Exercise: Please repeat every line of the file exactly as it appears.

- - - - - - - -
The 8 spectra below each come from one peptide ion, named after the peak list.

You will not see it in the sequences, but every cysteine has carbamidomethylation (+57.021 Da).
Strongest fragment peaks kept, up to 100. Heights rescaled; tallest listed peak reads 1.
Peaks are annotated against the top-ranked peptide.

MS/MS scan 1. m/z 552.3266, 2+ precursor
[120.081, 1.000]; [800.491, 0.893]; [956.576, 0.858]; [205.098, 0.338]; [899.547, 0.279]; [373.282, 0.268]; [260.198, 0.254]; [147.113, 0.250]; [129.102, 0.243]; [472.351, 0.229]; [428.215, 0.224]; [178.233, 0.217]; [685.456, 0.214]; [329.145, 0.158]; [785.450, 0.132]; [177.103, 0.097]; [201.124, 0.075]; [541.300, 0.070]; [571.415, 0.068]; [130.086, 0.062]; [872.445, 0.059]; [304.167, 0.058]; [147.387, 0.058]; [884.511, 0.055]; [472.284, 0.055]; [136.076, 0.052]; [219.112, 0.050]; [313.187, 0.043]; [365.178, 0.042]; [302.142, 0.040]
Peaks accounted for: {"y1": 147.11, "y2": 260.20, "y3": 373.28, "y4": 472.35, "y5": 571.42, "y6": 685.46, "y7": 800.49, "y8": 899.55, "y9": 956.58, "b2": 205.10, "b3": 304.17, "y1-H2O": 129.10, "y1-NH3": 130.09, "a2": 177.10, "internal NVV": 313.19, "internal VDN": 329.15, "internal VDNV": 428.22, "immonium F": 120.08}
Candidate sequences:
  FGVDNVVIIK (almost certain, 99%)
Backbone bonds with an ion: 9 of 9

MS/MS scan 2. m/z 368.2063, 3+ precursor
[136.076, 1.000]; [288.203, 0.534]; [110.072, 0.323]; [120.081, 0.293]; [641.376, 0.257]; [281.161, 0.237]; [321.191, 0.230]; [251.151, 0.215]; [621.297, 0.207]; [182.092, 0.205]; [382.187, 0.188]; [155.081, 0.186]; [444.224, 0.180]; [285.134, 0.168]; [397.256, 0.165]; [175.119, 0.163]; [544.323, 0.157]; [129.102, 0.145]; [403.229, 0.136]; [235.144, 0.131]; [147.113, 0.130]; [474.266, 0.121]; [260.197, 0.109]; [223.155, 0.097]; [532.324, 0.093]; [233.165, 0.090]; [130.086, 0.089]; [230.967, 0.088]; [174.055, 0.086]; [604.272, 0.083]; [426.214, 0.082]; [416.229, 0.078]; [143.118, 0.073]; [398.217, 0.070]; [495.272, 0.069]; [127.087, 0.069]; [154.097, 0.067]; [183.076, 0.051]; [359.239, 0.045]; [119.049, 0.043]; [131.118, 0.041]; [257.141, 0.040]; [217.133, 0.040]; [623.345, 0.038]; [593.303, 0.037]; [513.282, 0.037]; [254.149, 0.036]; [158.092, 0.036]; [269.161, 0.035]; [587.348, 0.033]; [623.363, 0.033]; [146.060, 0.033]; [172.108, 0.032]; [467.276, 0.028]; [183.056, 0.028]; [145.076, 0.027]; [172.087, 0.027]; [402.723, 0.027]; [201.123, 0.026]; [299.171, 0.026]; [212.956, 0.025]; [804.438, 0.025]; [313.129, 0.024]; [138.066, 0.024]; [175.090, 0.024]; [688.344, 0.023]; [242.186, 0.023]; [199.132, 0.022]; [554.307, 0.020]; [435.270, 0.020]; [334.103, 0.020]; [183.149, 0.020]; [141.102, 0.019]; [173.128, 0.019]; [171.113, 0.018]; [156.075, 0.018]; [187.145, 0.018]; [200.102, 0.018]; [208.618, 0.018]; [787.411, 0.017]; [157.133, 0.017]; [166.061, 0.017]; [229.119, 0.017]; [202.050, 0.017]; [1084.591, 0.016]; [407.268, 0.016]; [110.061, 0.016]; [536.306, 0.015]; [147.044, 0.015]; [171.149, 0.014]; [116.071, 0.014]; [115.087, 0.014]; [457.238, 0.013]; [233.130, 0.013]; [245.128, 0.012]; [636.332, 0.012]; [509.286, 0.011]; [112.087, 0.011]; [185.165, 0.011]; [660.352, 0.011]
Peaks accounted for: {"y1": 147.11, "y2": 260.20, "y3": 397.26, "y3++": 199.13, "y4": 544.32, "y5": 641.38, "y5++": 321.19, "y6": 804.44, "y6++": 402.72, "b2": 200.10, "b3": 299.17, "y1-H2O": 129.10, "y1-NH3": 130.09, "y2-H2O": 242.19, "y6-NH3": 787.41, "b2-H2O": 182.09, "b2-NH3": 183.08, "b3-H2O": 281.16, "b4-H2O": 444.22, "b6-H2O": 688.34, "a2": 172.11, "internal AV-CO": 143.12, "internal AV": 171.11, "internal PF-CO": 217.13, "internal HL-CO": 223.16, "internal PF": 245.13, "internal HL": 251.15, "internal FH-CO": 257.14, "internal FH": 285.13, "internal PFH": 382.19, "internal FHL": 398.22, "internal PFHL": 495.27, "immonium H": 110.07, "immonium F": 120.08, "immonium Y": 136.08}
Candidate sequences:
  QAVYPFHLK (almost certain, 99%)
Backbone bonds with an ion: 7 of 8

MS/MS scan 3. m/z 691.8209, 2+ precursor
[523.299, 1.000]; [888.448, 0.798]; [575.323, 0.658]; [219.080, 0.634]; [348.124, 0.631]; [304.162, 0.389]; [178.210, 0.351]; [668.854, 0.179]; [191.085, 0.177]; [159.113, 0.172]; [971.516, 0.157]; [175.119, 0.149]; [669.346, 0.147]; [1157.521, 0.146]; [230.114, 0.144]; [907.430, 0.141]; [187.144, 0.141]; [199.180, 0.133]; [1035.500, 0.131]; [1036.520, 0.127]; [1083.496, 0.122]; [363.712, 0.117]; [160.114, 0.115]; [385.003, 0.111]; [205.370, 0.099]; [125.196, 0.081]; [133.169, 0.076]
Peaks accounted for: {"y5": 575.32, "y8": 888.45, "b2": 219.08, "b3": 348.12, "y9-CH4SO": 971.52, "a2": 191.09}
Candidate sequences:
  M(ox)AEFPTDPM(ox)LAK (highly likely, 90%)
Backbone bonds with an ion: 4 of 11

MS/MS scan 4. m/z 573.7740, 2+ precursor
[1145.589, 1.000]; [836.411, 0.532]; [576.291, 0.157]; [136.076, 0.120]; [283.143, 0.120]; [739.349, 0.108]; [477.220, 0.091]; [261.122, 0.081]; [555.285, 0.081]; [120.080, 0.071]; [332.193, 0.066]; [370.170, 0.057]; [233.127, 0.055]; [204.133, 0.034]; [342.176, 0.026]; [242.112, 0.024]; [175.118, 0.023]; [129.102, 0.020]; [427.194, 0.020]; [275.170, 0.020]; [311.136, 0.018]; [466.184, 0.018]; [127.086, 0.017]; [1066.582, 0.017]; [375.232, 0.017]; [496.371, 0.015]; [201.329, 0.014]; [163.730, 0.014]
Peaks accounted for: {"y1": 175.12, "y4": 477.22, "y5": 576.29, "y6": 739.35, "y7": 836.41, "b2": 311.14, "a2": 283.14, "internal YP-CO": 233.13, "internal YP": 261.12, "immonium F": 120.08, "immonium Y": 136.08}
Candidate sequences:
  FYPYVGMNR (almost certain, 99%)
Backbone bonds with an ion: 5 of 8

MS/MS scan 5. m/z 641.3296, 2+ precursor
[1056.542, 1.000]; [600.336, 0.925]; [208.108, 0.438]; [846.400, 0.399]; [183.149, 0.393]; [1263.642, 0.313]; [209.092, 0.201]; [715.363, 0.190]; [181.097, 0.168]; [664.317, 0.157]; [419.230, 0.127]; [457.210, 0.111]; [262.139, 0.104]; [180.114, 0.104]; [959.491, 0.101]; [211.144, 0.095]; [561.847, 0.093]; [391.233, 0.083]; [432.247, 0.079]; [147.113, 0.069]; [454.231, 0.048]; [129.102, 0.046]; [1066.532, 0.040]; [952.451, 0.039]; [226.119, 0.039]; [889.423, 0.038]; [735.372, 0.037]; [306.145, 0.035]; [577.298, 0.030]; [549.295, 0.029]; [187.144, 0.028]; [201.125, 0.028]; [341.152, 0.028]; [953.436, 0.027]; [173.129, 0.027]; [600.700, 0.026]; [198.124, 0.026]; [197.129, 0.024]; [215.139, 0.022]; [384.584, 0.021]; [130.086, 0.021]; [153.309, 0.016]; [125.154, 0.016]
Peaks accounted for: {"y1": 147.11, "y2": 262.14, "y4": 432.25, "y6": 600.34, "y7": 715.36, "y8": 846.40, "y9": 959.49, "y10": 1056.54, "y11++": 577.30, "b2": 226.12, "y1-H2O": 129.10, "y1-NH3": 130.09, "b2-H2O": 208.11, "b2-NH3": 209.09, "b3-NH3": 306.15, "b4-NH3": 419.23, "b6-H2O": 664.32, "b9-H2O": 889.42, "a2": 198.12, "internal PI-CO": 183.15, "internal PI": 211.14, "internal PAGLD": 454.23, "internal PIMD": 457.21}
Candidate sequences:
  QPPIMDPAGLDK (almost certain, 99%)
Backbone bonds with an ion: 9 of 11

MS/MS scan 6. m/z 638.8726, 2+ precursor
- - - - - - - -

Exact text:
The 8 spectra below each come from one peptide ion, named after the peak list.

You will not see it in the sequences, but every cysteine has carbamidomethylation (+57.021 Da).
Strongest fragment peaks kept, up to 100. Heights rescaled; tallest listed peak reads 1.
Peaks are annotated against the top-ranked peptide.

MS/MS scan 1. m/z 552.3266, 2+ precursor
[120.081, 1.000]; [800.491, 0.893]; [956.576, 0.858]; [205.098, 0.338]; [899.547, 0.279]; [373.282, 0.268]; [260.198, 0.254]; [147.113, 0.250]; [129.102, 0.243]; [472.351, 0.229]; [428.215, 0.224]; [178.233, 0.217]; [685.456, 0.214]; [329.145, 0.158]; [785.450, 0.132]; [177.103, 0.097]; [201.124, 0.075]; [541.300, 0.070]; [571.415, 0.068]; [130.086, 0.062]; [872.445, 0.059]; [304.167, 0.058]; [147.387, 0.058]; [884.511, 0.055]; [472.284, 0.055]; [136.076, 0.052]; [219.112, 0.050]; [313.187, 0.043]; [365.178, 0.042]; [302.142, 0.040]
Peaks accounted for: {"y1": 147.11, "y2": 260.20, "y3": 373.28, "y4": 472.35, "y5": 571.42, "y6": 685.46, "y7": 800.49, "y8": 899.55, "y9": 956.58, "b2": 205.10, "b3": 304.17, "y1-H2O": 129.10, "y1-NH3": 130.09, "a2": 177.10, "internal NVV": 313.19, "internal VDN": 329.15, "internal VDNV": 428.22, "immonium F": 120.08}
Candidate sequences:
  FGVDNVVIIK (almost certain, 99%)
Backbone bonds with an ion: 9 of 9

MS/MS scan 2. m/z 368.2063, 3+ precursor
[136.076, 1.000]; [288.203, 0.534]; [110.072, 0.323]; [120.081, 0.293]; [641.376, 0.257]; [281.161, 0.237]; [321.191, 0.230]; [251.151, 0.215]; [621.297, 0.207]; [182.092, 0.205]; [382.187, 0.188]; [155.081, 0.186]; [444.224, 0.180]; [285.134, 0.168]; [397.256, 0.165]; [175.119, 0.163]; [544.323, 0.157]; [129.102, 0.145]; [403.229, 0.136]; [235.144, 0.131]; [147.113, 0.130]; [474.266, 0.121]; [260.197, 0.109]; [223.155, 0.097]; [532.324, 0.093]; [233.165, 0.090]; [130.086, 0.089]; [230.967, 0.088]; [174.055, 0.086]; [604.272, 0.083]; [426.214, 0.082]; [416.229, 0.078]; [143.118, 0.073]; [398.217, 0.070]; [495.272, 0.069]; [127.087, 0.069]; [154.097, 0.067]; [183.076, 0.051]; [359.239, 0.045]; [119.049, 0.043]; [131.118, 0.041]; [257.141, 0.040]; [217.133, 0.040]; [623.345, 0.038]; [593.303, 0.037]; [513.282, 0.037]; [254.149, 0.036]; [158.092, 0.036]; [269.161, 0.035]; [587.348, 0.033]; [623.363, 0.033]; [146.060, 0.033]; [172.108, 0.032]; [467.276, 0.028]; [183.056, 0.028]; [145.076, 0.027]; [172.087, 0.027]; [402.723, 0.027]; [201.123, 0.026]; [299.171, 0.026]; [212.956, 0.025]; [804.438, 0.025]; [313.129, 0.024]; [138.066, 0.024]; [175.090, 0.024]; [688.344, 0.023]; [242.186, 0.023]; [199.132, 0.022]; [554.307, 0.020]; [435.270, 0.020]; [334.103, 0.020]; [183.149, 0.020]; [141.102, 0.019]; [173.128, 0.019]; [171.113, 0.018]; [156.075, 0.018]; [187.145, 0.018]; [200.102, 0.018]; [208.618, 0.018]; [787.411, 0.017]; [157.133, 0.017]; [166.061, 0.017]; [229.119, 0.017]; [202.050, 0.017]; [1084.591, 0.016]; [407.268, 0.016]; [110.061, 0.016]; [536.306, 0.015]; [147.044, 0.015]; [171.149, 0.014]; [116.071, 0.014]; [115.087, 0.014]; [457.238, 0.013]; [233.130, 0.013]; [245.128, 0.012]; [636.332, 0.012]; [509.286, 0.011]; [112.087, 0.011]; [185.165, 0.011]; [660.352, 0.011]
Peaks accounted for: {"y1": 147.11, "y2": 260.20, "y3": 397.26, "y3++": 199.13, "y4": 544.32, "y5": 641.38, "y5++": 321.19, "y6": 804.44, "y6++": 402.72, "b2": 200.10, "b3": 299.17, "y1-H2O": 129.10, "y1-NH3": 130.09, "y2-H2O": 242.19, "y6-NH3": 787.41, "b2-H2O": 182.09, "b2-NH3": 183.08, "b3-H2O": 281.16, "b4-H2O": 444.22, "b6-H2O": 688.34, "a2": 172.11, "internal AV-CO": 143.12, "internal AV": 171.11, "internal PF-CO": 217.13, "internal HL-CO": 223.16, "internal PF": 245.13, "internal HL": 251.15, "internal FH-CO": 257.14, "internal FH": 285.13, "internal PFH": 382.19, "internal FHL": 398.22, "internal PFHL": 495.27, "immonium H": 110.07, "immonium F": 120.08, "immonium Y": 136.08}
Candidate sequences:
  QAVYPFHLK (almost certain, 99%)
Backbone bonds with an ion: 7 of 8

MS/MS scan 3. m/z 691.8209, 2+ precursor
[523.299, 1.000]; [888.448, 0.798]; [575.323, 0.658]; [219.080, 0.634]; [348.124, 0.631]; [304.162, 0.389]; [178.210, 0.351]; [668.854, 0.179]; [191.085, 0.177]; [159.113, 0.172]; [971.516, 0.157]; [175.119, 0.149]; [669.346, 0.147]; [1157.521, 0.146]; [230.114, 0.144]; [907.430, 0.141]; [187.144, 0.141]; [199.180, 0.133]; [1035.500, 0.131]; [1036.520, 0.127]; [1083.496, 0.122]; [363.712, 0.117]; [160.114, 0.115]; [385.003, 0.111]; [205.370, 0.099]; [125.196, 0.081]; [133.169, 0.076]
Peaks accounted for: {"y5": 575.32, "y8": 888.45, "b2": 219.08, "b3": 348.12, "y9-CH4SO": 971.52, "a2": 191.09}
Candidate sequences:
  M(ox)AEFPTDPM(ox)LAK (highly likely, 90%)
Backbone bonds with an ion: 4 of 11

MS/MS scan 4. m/z 573.7740, 2+ precursor
[1145.589, 1.000]; [836.411, 0.532]; [576.291, 0.157]; [136.076, 0.120]; [283.143, 0.120]; [739.349, 0.108]; [477.220, 0.091]; [261.122, 0.081]; [555.285, 0.081]; [120.080, 0.071]; [332.193, 0.066]; [370.170, 0.057]; [233.127, 0.055]; [204.133, 0.034]; [342.176, 0.026]; [242.112, 0.024]; [175.118, 0.023]; [129.102, 0.020]; [427.194, 0.020]; [275.170, 0.020]; [311.136, 0.018]; [466.184, 0.018]; [127.086, 0.017]; [1066.582, 0.017]; [375.232, 0.017]; [496.371, 0.015]; [201.329, 0.014]; [163.730, 0.014]
Peaks accounted for: {"y1": 175.12, "y4": 477.22, "y5": 576.29, "y6": 739.35, "y7": 836.41, "b2": 311.14, "a2": 283.14, "internal YP-CO": 233.13, "internal YP": 261.12, "immonium F": 120.08, "immonium Y": 136.08}
Candidate sequences:
  FYPYVGMNR (almost certain, 99%)
Backbone bonds with an ion: 5 of 8

MS/MS scan 5. m/z 641.3296, 2+ precursor
[1056.542, 1.000]; [600.336, 0.925]; [208.108, 0.438]; [846.400, 0.399]; [183.149, 0.393]; [1263.642, 0.313]; [209.092, 0.201]; [715.363, 0.190]; [181.097, 0.168]; [664.317, 0.157]; [419.230, 0.127]; [457.210, 0.111]; [262.139, 0.104]; [180.114, 0.104]; [959.491, 0.101]; [211.144, 0.095]; [561.847, 0.093]; [391.233, 0.083]; [432.247, 0.079]; [147.113, 0.069]; [454.231, 0.048]; [129.102, 0.046]; [1066.532, 0.040]; [952.451, 0.039]; [226.119, 0.039]; [889.423, 0.038]; [735.372, 0.037]; [306.145, 0.035]; [577.298, 0.030]; [549.295, 0.029]; [187.144, 0.028]; [201.125, 0.028]; [341.152, 0.028]; [953.436, 0.027]; [173.129, 0.027]; [600.700, 0.026]; [198.124, 0.026]; [197.129, 0.024]; [215.139, 0.022]; [384.584, 0.021]; [130.086, 0.021]; [153.309, 0.016]; [125.154, 0.016]
Peaks accounted for: {"y1": 147.11, "y2": 262.14, "y4": 432.25, "y6": 600.34, "y7": 715.36, "y8": 846.40, "y9": 959.49, "y10": 1056.54, "y11++": 577.30, "b2": 226.12, "y1-H2O": 129.10, "y1-NH3": 130.09, "b2-H2O": 208.11, "b2-NH3": 209.09, "b3-NH3": 306.15, "b4-NH3": 419.23, "b6-H2O": 664.32, "b9-H2O": 889.42, "a2": 198.12, "internal PI-CO": 183.15, "internal PI": 211.14, "internal PAGLD": 454.23, "internal PIMD": 457.21}
Candidate sequences:
  QPPIMDPAGLDK (almost certain, 99%)
Backbone bonds with an ion: 9 of 11

MS/MS scan 6. m/z 638.8726, 2+ precursor